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NYU Stern Launches Digital Business Certificate [#permalink]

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New post 15 Feb 2017, 13:01
FROM Stacy Blackman Consulting Blog: NYU Stern Launches Digital Business Certificate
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Digital technology is redefining business models and transforming industries from finance to fashion at an unprecedented pace. In response, NYU Stern School of Business is introducing a new Advanced Professional Certificate (APC) in Digital Business.

At companies leading this transformation, technical professionals find they need to understand the business implications of technology as they progress to product planning and managerial roles, and non-technical professionals need to understand the fundamentals of digital technology to advance within their organizations. Stern’s new certificate will address these unmet needs.

Working professionals with or without an MBA may apply to the APC program to take five courses alongside Stern MBA students in the School’s Langone Part-time MBA program. APC students can earn their certificate in digital business in as few as two semesters and will have up to two years to complete it.

“Most of the top digital economy companies have a home base in New York City, many in Silicon Alley just a few blocks from Stern,” said Yannis Bakos, Associate Professor of Information Systems and Faculty Director of the APC in Digital Business.

“Employees in these companies can take top-tier MBA courses during evenings or weekends, and deepen their understanding of digital technology and digital business in a short amount of time. They can better assess whether a full MBA program might be the next step for them, or they can update a degree they earned before digital business was part of the MBA curriculum,” Bakos said.

APC students without an MBA may choose to apply to Stern’s Langone Part-time MBA program while pursuing their certificate. If admitted, these students can apply their APC credits towards the Langone Part-time MBA as long as they do so prior to receiving their APC certificate.

APC in Digital Business course offerings include classes on digital strategy; data mining; business analytics; digital marketing; digital media; and statistics and data analysis. As part of the admissions process, candidates must have a bachelor’s degree or its equivalent, two years of work experience and submit either a GMAT or GRE score, or proof of an MBA degree. Candidates may apply to start courses in the Fall or Spring semester.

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Harvard Celebrates New Venture Competition’s 20th Anniversary [#permalink]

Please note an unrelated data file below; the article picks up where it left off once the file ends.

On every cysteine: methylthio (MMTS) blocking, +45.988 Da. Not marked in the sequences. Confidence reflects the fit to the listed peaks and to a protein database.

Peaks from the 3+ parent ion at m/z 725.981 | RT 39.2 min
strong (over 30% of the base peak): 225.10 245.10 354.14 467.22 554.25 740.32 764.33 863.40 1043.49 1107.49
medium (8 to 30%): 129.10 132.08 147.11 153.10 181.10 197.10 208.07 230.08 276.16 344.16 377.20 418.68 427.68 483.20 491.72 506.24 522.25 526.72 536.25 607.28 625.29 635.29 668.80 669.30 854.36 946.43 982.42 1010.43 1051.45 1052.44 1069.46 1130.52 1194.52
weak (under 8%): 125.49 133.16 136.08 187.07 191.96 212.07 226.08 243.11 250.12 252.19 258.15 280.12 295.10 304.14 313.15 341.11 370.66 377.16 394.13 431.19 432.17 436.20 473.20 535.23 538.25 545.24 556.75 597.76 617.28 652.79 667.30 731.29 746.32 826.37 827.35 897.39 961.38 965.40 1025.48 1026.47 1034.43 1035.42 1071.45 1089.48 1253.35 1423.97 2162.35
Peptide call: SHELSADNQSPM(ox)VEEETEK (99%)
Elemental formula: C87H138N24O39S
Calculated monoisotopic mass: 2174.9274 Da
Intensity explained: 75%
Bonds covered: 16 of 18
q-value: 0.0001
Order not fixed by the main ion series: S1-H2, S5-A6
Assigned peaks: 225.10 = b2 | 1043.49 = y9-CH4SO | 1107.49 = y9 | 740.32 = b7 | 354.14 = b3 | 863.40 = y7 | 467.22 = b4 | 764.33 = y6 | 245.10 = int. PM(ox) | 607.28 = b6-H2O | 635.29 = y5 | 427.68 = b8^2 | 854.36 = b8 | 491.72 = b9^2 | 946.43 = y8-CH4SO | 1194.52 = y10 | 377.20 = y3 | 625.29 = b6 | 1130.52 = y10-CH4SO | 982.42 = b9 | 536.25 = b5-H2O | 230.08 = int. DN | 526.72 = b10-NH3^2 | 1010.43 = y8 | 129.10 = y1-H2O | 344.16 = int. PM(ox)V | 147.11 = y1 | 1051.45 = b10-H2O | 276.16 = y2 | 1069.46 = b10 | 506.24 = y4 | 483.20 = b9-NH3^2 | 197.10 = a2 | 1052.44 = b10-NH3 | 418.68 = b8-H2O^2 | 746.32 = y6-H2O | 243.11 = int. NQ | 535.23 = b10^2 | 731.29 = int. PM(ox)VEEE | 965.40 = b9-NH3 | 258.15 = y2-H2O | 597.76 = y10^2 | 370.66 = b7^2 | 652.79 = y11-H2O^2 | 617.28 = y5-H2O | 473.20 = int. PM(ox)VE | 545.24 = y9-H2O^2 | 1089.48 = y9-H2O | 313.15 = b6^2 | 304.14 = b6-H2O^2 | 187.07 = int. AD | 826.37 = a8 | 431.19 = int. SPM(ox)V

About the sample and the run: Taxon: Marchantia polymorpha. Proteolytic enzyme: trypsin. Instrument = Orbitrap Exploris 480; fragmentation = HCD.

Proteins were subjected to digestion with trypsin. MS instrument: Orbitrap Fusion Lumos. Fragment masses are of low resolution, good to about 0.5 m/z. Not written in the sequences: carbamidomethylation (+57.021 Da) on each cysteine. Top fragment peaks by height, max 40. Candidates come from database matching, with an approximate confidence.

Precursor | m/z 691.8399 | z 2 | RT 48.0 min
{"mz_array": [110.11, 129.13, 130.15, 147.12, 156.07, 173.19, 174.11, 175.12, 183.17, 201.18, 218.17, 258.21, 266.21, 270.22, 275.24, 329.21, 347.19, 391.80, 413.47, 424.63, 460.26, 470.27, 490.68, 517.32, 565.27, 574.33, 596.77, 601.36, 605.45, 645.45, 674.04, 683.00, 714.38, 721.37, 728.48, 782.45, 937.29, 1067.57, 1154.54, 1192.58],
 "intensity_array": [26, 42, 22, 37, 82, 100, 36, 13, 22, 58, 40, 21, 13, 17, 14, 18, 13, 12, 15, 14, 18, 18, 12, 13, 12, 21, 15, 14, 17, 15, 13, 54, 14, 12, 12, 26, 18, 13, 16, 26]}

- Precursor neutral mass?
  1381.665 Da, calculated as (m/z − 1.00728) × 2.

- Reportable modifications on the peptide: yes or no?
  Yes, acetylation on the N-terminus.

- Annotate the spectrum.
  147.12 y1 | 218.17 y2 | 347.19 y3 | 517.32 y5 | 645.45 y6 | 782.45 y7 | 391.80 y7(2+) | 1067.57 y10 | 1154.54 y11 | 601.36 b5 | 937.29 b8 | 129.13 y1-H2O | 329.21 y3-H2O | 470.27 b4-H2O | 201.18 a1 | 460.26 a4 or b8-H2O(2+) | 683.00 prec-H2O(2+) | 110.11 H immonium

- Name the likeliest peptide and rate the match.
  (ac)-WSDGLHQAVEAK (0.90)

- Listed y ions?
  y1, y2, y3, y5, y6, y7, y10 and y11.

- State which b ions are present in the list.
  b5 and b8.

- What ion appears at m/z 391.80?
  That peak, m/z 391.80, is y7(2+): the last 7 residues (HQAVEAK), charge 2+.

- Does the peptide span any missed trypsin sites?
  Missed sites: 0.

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New post 16 Feb 2017, 11:01
FROM Stacy Blackman Consulting Blog: Harvard Celebrates New Venture Competition’s 20th Anniversary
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In April, Harvard Business School students and alumni will compete for $300,000 in cash prizes to fund their startup dreams in the 20th Anniversary New Venture Competition. Past competition winners and participants will also return to campus for programs and a celebratory 20th Anniversary New Venture Competition Finale on Tuesday, April 25, 2017.

The school is offering its biggest prizes to date, with a $75,000 Grand Prize for top winners in the Student Business, Student Social Enterprise, and Alumni competitions. Additional prizes are a $25,000 Runner-Up Prize, $5,000 Audience Award, and in-kind services. Previously the Grand Prize was $50,000 in each category.

More than 200 judges will vigorously review the new ventures in several rounds of judging. Past winners include Rent the Runway, Birchbox, and GrabTaxi.

“The New Venture Competition is critical to entrepreneurship at Harvard Business School,” says Jodi Gernon, Director of the Rock Center for Entrepreneurship, which oversees the student and alumni business tracks of the competition. “Competition winners say it was the launching point of their businesses, helped them to attract funding, and gave them the confidence, exposure, and skills to found companies.”

Matt Segneri, Director of the HBS Social Enterprise Initiative, which manages the social enterprise track, says, “The winning teams developed innovative approaches—using for-profit, nonprofit and hybrid models—to tackle society’s toughest challenges, including HIV prevention and K-12 education reform.”

171 alumni teams applied in January and are being judged in 15 regions. Four alumni teams will make it to the semifinals to present and be judged at the April Finale at HBS. More than 70 student teams on the business track and 48 social entrepreneurs have already applied in advance of the March 8 deadline.